Police who use position for personal gain should be disciplined

The case of a well-known Lao businessman who was fined over a dubious traffic offence has been a hot topic on social media after he referred the incident to the court of public opinion.
The man was driving a Jeep on Road No. 13 South when he was stopped by police for a document check in Khammuan province.
The Jeep belonged to his own company.
All of his documents were in order, including his driving licence, vehicle registration book, copy of his business licence, insurance certificate, technical inspection, and road tax.
However, the police were not satisfied and demanded that he produce the pink document that authorises company vehicles to carry goods or passengers.
Given that in over 30 years of driving he had never heard of this document or been asked to produce it, the driver was surprised.
He called his business friends and other people, who told him this permit was related to goods transport, and he relayed this information to the police. But the police wouldn’t listen to his explanations and insisted that he pay a fine on the spot because he didn’t have this permit.
Feeling hard done by and conned, the man posted the incident on Facebook to let everyone know about the injustice of the situation. He also sought public opinion on the regulations regarding the pink document, or transport permit.
He was inundated with comments, with most people saying the police were at fault because this permit was not required for his use of the Jeep.
Many people also commented on the fact that it is common practice for the police to fine motorists by taking advantage of their ignorance of some of the more obscure regulations, and in some cases inventing excuses to fine people.
The day after the Facebook post, a national road safety radio programme took up the case and asked a senior police officer about the pink document, which is issued by the Ministry of Public Works and Transport. It was stated that this document is only required for vehicles that transport goods. This means that the man’s Jeep, along with pick-up trucks and other vehicles used for the purpose of company business, do not need to be issued with this permit.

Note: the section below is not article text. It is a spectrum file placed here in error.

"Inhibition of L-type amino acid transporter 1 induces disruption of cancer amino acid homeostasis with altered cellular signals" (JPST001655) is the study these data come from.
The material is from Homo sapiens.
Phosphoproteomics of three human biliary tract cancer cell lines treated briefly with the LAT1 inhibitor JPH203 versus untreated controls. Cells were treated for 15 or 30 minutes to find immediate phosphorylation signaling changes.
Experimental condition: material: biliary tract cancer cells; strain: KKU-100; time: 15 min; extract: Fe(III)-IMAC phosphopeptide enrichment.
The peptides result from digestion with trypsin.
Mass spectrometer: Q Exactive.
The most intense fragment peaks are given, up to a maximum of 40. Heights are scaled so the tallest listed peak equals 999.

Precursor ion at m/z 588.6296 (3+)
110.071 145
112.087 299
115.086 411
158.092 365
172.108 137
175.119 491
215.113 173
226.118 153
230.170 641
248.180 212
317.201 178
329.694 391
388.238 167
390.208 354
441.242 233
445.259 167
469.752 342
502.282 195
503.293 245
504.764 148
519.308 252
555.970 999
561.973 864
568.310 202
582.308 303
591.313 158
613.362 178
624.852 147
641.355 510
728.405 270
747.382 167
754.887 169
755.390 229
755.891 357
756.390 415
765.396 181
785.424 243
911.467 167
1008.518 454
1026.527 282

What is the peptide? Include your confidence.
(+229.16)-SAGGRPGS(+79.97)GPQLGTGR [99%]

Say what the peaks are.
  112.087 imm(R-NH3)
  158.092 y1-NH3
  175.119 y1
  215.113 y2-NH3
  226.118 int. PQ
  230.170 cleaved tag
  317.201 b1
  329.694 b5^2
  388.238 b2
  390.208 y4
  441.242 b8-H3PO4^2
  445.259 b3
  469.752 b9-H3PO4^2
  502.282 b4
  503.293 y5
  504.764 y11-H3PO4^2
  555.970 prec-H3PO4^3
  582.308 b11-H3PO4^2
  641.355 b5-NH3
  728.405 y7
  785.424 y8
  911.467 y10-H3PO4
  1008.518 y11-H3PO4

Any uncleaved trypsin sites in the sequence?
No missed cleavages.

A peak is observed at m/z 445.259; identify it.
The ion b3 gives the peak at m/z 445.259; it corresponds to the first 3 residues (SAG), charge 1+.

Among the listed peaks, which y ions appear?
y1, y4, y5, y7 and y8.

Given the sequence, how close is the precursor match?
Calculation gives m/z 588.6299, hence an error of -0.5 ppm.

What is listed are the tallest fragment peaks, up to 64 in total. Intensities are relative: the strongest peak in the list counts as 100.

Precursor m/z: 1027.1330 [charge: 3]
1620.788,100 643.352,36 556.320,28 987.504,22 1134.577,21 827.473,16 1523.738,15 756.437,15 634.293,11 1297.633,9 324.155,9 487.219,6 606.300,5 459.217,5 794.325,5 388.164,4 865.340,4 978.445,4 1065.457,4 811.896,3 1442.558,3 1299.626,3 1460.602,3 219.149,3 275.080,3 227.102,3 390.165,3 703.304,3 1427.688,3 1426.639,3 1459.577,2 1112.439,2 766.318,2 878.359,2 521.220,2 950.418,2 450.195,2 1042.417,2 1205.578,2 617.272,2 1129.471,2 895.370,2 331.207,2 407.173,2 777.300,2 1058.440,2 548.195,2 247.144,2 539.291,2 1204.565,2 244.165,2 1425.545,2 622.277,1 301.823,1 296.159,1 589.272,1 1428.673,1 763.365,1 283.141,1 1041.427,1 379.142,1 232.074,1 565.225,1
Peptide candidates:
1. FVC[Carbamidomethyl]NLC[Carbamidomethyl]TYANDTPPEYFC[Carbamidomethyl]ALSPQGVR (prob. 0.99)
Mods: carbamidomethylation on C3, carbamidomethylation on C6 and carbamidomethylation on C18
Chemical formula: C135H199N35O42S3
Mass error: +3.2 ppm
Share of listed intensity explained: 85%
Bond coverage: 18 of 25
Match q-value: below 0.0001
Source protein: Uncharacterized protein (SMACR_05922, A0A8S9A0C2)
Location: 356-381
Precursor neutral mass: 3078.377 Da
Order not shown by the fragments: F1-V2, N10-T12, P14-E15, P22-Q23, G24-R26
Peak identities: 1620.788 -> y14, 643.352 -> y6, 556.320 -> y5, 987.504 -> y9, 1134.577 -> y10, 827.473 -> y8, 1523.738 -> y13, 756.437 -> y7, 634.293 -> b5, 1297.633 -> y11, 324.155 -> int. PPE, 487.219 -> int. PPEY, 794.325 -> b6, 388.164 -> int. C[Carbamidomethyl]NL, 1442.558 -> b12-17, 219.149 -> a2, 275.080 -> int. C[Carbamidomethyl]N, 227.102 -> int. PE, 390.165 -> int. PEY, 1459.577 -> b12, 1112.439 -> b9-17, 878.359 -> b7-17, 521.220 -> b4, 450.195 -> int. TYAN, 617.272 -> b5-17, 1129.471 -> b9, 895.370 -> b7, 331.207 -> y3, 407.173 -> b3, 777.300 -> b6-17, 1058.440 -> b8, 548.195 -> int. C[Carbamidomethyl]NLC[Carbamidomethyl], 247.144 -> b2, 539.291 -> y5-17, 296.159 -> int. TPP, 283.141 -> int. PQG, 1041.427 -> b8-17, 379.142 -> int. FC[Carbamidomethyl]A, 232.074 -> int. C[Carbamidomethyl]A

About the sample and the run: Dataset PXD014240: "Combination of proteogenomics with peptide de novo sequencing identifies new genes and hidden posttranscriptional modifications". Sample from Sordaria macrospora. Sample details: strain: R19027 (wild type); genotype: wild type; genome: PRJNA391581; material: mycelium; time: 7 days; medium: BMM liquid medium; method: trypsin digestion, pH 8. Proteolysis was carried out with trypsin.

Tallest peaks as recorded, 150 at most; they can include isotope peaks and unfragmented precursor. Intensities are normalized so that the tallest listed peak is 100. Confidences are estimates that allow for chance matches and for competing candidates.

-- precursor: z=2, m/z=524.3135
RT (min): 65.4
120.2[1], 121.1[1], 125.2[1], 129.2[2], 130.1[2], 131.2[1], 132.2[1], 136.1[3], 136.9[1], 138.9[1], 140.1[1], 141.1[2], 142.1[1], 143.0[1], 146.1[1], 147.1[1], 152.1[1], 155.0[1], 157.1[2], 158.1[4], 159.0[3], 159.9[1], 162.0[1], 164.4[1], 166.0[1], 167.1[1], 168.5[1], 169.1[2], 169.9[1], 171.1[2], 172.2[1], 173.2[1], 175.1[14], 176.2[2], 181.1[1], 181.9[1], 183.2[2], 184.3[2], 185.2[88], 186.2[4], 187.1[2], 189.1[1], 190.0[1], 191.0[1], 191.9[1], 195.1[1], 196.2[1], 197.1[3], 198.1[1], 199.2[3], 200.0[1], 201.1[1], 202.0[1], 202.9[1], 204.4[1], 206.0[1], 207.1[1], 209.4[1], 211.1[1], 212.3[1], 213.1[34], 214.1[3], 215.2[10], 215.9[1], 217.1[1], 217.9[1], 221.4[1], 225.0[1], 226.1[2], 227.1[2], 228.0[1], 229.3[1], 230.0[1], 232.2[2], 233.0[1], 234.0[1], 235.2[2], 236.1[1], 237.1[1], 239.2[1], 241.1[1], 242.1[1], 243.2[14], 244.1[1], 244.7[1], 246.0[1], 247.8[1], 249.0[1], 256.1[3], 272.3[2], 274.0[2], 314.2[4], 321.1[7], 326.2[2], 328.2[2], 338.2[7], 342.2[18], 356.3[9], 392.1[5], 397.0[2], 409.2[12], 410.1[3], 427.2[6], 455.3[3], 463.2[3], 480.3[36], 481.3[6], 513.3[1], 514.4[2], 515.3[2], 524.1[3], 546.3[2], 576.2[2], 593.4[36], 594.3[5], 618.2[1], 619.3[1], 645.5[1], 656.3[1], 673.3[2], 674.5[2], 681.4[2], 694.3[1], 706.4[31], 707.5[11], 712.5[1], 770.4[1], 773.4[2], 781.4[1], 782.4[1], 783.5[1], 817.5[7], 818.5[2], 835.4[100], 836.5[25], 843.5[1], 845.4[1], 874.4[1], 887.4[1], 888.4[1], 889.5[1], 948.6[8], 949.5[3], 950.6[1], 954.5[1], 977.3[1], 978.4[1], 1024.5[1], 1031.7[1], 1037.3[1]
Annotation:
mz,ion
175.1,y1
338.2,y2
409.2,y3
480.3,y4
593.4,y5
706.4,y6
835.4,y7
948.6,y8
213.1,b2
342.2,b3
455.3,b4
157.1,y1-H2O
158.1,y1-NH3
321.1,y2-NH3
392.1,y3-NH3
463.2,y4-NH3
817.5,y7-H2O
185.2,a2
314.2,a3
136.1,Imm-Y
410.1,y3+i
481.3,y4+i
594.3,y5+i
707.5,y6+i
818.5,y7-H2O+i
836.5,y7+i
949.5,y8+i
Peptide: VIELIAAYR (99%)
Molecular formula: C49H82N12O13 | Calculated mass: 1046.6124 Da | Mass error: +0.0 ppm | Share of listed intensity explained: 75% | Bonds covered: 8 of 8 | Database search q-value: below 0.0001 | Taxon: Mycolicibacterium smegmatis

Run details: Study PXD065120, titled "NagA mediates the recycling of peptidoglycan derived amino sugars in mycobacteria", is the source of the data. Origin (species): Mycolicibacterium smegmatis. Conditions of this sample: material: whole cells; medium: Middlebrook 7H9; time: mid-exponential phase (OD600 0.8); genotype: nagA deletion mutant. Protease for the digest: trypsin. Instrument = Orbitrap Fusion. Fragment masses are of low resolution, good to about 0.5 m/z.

What can the government or police authorities do to prevent such misconduct? It is clear that in this situation the police abused their position of authority to demand money from a passing motorist, which no doubt went into their pockets. It’s essential that this type of behaviour is penalised, and in serious cases the offender should be dismissed.
The government is trying to cut back on civil servant intake to streamline its operations by hiring fewer people, and is also trying to force officials to toe the line and not abuse their position of power for their own benefit.
There are plenty of worthy people queuing up to apply for government jobs, but at the same time the government wants to remove unproductive personnel from its workforce, across all agencies.
If the police do not act as role models at all times, how can the general public be expected to respect the regulations or have faith in the government’s management?
We await with great interest the result of developments in this matter. Will there be an investigation into this incident? Will any senior police in Khammuan province be penalised, or will the police officers who used their position to unjustly extract a fine be disciplined in any way? The public is hoping that, for once, justice will be done.

By Times Reporters
(Latest Update January 11, 2019)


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